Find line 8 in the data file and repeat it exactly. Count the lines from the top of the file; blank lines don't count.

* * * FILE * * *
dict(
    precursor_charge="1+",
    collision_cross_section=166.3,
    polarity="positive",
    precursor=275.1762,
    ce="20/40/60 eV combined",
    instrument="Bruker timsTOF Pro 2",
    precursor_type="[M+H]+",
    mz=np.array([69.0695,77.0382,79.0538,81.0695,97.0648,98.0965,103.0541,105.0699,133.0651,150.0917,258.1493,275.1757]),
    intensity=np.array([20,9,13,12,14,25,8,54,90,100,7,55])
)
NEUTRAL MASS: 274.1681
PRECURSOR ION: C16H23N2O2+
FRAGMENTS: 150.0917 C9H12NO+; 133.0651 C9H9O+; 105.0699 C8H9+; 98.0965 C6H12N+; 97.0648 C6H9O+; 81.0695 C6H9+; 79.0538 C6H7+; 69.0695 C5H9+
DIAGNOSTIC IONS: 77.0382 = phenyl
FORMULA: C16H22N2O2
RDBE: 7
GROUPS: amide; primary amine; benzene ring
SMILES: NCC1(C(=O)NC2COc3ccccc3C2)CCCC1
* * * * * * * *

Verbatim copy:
    precursor_type="[M+H]+",